Gary Schiff says he bears no responsibility for the mishandling of a federal grant by the now-defunct Council on Crime and Justice, but two people who worked on the project say the project's failure is partly the fault of the Minneapolis City Council candidate.

Schiff was president of the nonprofit for about a year, and took over three years after it received a $1.1 million grant from the U.S. Department of Justice to create a statewide crime victims legal assistance network.

But the network was never created, Schiff was removed as president, the grant was frozen after a federal audit and the Council on Crime and Justice dissolved.

Schiff, who is running for City Council in the Ninth Ward against Alondra Cano and Mohamed Farah, wasn't named in the audit, and federal investigators didn't allege any fraud. Schiff told the Star Tribune the program was frozen while he was in charge.

Two consultants who worked on the project, however, said that's not true, and both were sharply critical of Schiff for his inaction at a key time.

"To say that he didn't work on that project is a lie," said Becky Ericson, who was the principal investigator at the start of the grant and was working as a contractor while Schiff was head of the Council on Crime and Justice.

'He did nothing'

The last five months of Schiff's stint as president of the nonprofit were crucial ones for the grant, which was a big revenue stream for the Council, founded in 1957.

Three years of research had taken place, and the next step was to implement a pilot program in which crime victims could take advantage of legal help. The Department of Justice had accepted a brief implementation plan on the condition that a more detailed plan be submitted later.

A January 2015 e-mail from Schiff to the grant's legal partners, including Anishinabe Legal Services and the Immigrant Law Center, said, "I'm excited as we approach the actual implementation phase this year!"

Andy Sagvold, who had been overseeing the grant, had just left the organization and Ericson and another consultant, Russ Stricker, sat down with Schiff in January to talk about what needed to be done. Schiff needed to quickly carry out several tasks, they said, such as hiring a lead legal navigator and establishing an electronic way to collect data from partner organizations. And Schiff needed to communicate with federal authorities, explain the next steps and lock in funding for the implementation.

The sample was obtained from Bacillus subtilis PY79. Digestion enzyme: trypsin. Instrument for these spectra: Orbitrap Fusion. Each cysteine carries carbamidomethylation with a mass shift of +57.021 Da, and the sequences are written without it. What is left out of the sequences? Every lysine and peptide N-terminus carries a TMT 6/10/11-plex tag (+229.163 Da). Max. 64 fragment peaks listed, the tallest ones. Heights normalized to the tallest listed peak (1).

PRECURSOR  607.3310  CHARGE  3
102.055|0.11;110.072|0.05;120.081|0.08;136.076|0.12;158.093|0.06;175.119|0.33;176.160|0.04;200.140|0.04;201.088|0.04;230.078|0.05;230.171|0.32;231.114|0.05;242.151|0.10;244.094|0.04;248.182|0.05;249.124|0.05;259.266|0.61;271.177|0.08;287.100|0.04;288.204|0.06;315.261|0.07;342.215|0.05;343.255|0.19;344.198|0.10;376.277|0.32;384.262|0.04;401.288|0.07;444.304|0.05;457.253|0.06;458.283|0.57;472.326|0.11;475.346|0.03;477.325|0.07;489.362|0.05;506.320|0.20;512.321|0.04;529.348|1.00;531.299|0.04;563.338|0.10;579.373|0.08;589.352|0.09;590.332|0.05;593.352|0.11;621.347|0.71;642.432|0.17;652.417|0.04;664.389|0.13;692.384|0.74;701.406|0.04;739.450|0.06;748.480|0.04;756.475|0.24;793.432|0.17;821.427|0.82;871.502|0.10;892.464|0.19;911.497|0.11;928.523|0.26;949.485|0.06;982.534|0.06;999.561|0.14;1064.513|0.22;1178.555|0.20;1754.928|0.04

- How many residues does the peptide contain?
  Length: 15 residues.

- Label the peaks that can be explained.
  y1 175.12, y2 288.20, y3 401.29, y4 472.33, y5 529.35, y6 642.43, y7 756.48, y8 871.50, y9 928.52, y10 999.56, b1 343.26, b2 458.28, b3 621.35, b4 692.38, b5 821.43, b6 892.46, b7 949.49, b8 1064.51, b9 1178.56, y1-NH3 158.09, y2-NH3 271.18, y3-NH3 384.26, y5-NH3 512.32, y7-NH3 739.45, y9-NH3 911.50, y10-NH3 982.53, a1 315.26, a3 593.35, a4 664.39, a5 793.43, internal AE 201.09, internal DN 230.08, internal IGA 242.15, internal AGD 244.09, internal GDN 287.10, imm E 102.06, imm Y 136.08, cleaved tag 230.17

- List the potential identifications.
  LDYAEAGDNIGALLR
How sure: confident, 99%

But Schiff didn't follow through, Stricker and Ericson said. E-mails show Schiff was unresponsive to e-mails from people he was supposed to report to in Washington, D.C., never interviewed the top candidate for the legal navigator position and never submitted a more detailed plan to the Department of Justice.

"He did nothing," said Stricker. "I believe it's because of his inactivity that the project failed, and that's why the feds decided to do an audit."

Plan in dispute

Schiff disagrees. He says the full implementation plan was needed before other work could go forward, and he didn't have staff who could work on it.

"At no point did I set about writing that implementation plan myself, I set about hiring someone," Schiff said. "I don't have a Ph.D. in research. That was never my responsibility."

Schiff said soon after he hired staff to write the plan, he was fired. The Council's board chairman, Tom Boardman, told Schiff he had six weeks left in the job and he would have to tell the job candidates that they wouldn't be hired.

Boardman did not return calls for comment.

Sagvold was rehired as the president of the Council on Crime and Justice after Schiff left in May 2015, and when Sagvold submitted an implementation plan later that year, it was rejected, and the grant was frozen in early 2016, according to the federal audit. One of many problems identified in the audit was that the Council paid too high of an hourly rate to research consultants, without approval from the Department of Justice.

Stricker said he believes the implementation plan could have been written while Schiff was president, if he'd hired the legal navigator and demonstrated commitment to the project.

"It's complicated, but he definitely had a role, and he dropped it," Stricker said. "For him to say he didn't have a role is ludicrous."

A tough situation

Schiff had pressing concerns as president of the nonprofit. He had to raise money for the organization, which was already in deep financial trouble. Also, the Department of Justice grant was already suffering from accounting problems and late reports before Schiff was involved, the audit shows.

But the grant was one of the biggest revenue sources for the nonprofit, said Ericson, and Schiff failed to take responsibility for it.

Ericson's husband was Richard Ericson, the longtime head of the Council on Crime and Justice who died in 2006. She said losing the grant was a huge blow to the organization, which shut down for good a year after Schiff left.

"I'm not trying to say he's the whole reason the place went down," Ericson said. But "I think he made no real effort to understand this project. It was the most significant grant they had at the time, so one would think that he would pay attention."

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